Nevada considers panel to screen malpractice claims |

Nevada considers panel to screen malpractice claims

BEN KIECKHEFER, Associated Press

A Nevada Assembly panel was urged Monday to set up screening panels for medical and dental malpractice suits — panels similar to one abolished by the Legislature last fall.

Assemblyman Garn Mabey, R-Las Vegas, an obstetrician and gynecologist, told the Judiciary Committee that screening panels help to reduce frivolous lawsuits and facilitate settlements.

During last year’s special legislative session, lawmakers established caps on medical malpractice awards, and in the process eliminated a screening panel system after doctors said it wasn’t working.

Assembly Majority Leader Barbara Buckley, D-Las Vegas, questioned the seeming flip-flop by some doctors on the issue. She said lawmakers had encouraged doctors to consider fixing the panel process instead of abolishing it.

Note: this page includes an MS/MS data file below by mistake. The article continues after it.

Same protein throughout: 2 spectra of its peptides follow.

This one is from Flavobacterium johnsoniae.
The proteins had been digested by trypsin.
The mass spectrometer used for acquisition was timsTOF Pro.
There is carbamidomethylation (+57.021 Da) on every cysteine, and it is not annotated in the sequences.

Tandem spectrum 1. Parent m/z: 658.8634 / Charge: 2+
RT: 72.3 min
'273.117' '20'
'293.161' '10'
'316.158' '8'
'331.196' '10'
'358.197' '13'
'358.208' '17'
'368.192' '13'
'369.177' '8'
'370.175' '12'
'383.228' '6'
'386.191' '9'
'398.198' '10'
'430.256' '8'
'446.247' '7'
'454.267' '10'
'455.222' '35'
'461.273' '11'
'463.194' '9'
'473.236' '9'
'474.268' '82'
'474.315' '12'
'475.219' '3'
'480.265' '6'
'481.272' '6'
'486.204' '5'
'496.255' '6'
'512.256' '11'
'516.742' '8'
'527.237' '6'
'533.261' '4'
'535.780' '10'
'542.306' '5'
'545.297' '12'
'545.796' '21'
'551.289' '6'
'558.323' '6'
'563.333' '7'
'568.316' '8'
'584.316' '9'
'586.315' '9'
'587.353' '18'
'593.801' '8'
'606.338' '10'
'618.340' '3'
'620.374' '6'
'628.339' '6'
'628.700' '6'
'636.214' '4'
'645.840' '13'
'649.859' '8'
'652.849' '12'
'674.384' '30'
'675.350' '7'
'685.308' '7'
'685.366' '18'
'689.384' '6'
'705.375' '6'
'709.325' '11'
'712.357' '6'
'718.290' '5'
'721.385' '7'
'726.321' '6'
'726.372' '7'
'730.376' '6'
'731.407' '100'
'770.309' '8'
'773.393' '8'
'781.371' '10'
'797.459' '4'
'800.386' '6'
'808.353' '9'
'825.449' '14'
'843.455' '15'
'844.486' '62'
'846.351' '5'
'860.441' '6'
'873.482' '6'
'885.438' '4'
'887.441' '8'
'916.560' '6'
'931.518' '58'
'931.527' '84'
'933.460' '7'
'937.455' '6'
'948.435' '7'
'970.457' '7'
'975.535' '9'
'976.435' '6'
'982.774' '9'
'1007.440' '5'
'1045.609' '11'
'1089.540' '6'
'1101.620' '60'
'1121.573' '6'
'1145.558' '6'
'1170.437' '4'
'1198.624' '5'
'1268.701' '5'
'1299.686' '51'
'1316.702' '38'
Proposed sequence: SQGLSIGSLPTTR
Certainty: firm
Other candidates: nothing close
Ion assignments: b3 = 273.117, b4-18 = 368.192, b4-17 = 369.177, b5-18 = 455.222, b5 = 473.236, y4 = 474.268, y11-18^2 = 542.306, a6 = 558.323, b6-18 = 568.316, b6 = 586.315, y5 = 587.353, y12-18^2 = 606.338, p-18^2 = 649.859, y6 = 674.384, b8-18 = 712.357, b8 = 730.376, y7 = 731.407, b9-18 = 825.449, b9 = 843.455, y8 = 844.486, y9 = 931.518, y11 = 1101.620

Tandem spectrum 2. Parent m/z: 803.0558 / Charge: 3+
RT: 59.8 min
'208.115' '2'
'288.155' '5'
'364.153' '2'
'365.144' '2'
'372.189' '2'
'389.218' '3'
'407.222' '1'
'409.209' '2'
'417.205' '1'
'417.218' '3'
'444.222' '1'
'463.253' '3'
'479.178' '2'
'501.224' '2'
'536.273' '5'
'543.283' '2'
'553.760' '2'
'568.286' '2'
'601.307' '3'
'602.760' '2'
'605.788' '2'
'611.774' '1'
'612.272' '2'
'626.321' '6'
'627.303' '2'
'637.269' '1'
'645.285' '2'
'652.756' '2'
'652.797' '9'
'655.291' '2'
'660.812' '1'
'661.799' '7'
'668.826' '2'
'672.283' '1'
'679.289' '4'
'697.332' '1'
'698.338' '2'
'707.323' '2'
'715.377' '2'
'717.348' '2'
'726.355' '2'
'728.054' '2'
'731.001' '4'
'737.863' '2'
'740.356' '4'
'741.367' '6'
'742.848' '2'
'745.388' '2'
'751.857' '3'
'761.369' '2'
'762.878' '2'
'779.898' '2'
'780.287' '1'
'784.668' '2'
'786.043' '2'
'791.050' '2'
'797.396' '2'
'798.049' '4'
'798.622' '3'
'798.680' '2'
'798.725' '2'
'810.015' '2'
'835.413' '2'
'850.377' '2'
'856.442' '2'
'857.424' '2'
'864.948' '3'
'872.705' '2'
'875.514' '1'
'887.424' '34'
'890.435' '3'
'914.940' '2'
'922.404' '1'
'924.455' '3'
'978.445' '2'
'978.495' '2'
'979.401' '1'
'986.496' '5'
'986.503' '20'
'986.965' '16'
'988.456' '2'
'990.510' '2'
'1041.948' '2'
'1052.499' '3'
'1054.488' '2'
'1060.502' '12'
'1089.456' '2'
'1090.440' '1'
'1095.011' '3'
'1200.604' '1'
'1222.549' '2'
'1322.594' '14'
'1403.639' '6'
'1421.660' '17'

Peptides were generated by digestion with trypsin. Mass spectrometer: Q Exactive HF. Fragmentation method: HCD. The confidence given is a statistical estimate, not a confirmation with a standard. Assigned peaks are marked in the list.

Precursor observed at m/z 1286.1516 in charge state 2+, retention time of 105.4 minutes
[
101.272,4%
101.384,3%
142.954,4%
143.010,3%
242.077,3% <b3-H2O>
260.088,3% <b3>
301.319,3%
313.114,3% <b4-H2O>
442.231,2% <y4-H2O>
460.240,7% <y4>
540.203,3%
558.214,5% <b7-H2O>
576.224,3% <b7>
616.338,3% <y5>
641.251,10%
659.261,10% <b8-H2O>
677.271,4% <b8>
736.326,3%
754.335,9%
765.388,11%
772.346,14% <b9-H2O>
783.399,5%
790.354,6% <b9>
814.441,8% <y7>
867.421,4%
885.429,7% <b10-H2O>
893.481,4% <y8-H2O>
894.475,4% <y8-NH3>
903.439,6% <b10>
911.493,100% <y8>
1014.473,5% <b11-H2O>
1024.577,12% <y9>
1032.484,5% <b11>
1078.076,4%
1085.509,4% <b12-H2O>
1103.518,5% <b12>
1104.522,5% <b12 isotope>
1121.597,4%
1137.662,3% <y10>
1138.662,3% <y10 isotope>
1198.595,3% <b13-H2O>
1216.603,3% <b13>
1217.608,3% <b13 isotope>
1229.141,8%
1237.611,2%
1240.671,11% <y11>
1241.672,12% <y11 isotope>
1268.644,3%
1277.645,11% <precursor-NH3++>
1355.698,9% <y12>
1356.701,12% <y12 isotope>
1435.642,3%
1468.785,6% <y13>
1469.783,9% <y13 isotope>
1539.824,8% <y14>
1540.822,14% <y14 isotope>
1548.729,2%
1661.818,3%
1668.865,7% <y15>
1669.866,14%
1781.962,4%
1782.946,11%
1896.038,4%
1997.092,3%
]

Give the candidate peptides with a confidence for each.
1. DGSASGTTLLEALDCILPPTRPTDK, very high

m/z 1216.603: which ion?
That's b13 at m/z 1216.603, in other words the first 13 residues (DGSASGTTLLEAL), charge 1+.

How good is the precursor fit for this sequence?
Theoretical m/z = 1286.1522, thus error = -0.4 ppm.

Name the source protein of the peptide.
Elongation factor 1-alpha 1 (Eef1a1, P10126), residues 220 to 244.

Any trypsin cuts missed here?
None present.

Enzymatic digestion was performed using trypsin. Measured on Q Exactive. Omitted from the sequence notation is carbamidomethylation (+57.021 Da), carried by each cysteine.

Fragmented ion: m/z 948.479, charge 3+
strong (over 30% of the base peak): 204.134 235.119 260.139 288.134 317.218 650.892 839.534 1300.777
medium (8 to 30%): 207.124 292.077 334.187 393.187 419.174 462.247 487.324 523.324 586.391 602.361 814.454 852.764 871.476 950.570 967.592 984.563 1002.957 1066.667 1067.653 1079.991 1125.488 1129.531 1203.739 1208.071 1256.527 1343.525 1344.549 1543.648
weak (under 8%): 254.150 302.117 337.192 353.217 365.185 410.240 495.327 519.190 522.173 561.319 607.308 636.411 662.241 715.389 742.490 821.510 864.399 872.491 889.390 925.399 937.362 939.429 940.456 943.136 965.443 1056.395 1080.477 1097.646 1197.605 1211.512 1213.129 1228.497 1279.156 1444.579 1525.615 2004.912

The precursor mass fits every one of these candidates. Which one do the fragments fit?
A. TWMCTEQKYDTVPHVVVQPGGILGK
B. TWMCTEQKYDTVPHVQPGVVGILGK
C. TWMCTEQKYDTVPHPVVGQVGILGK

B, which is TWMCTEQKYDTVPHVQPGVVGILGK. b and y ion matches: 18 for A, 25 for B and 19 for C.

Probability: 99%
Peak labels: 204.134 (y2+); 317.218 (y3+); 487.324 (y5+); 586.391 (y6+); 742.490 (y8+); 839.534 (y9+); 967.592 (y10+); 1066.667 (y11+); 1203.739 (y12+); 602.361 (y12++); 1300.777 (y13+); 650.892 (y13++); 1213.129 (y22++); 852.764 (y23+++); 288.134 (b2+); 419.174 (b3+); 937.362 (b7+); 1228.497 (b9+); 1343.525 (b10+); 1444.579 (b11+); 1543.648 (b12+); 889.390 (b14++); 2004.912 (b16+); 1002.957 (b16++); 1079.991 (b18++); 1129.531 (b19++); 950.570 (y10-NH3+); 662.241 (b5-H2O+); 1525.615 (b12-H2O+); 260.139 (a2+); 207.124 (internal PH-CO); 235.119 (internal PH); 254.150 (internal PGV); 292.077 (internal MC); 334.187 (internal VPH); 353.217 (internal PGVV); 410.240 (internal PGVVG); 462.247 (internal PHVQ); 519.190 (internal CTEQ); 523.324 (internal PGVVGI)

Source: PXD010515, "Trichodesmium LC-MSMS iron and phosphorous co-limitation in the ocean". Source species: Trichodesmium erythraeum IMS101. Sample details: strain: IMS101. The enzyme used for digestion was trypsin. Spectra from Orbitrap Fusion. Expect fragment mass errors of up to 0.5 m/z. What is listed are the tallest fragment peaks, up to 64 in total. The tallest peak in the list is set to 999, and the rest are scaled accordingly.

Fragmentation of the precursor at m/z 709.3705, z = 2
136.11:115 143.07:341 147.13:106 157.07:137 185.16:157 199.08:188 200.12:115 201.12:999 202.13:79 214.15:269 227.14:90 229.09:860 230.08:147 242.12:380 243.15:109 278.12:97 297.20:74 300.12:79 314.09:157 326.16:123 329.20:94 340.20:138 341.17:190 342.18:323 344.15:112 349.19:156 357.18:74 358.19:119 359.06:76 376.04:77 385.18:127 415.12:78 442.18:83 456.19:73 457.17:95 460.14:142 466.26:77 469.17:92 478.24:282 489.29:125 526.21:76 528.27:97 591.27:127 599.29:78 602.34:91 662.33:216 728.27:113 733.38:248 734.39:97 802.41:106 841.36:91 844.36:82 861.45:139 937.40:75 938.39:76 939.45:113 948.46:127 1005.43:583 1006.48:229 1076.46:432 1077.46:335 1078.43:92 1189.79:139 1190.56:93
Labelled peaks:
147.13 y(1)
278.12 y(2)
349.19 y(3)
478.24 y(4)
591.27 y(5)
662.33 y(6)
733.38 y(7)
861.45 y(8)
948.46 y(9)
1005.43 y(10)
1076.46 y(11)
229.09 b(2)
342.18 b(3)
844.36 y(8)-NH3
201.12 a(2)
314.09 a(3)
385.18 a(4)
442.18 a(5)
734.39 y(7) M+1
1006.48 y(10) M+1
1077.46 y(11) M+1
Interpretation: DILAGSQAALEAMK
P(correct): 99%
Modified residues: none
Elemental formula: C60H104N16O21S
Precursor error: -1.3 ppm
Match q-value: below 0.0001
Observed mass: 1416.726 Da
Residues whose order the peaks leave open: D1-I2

“It strikes me as maybe the physicians should have listened to the Legislature on this item,” Buckley added.

Mabey, R-Las Vegas, told the committee he’s been sued four times during his career, and he found the panel process extremely helpful.

“It really kind of makes everybody lay their cards on the table,” Mabey said.

Under Mabey’s AB300, the Nevada insurance commissioner would enter into contracts with physicians, dentists and attorneys to set up the panels.

Anyone wanting to sue a doctor for malpractice would need a panel hearing first, but could still sue regardless of the panel’s finding.

Bill Bradley, a lobbyist for the Nevada Trial Lawyers Association, said he had begged the Legislature to retain and revise the old panel system — but he opposes the new version now that Nevada has a cap on awards.

Bradley said one of the old panel’s problems was that it cost a lot of money to file suits and go through the lawsuit process.

He also said that while the panel’s purpose was to wean out frivolous lawsuits, it also weaned out some meritorious claims.

“The panel had shortcoming, there’s no doubt about it,” Bradley said.

Buckley said lawmakers now should seek “a balance between ensuring a stable insurance market and protecting the rights of people who are truly victimized.”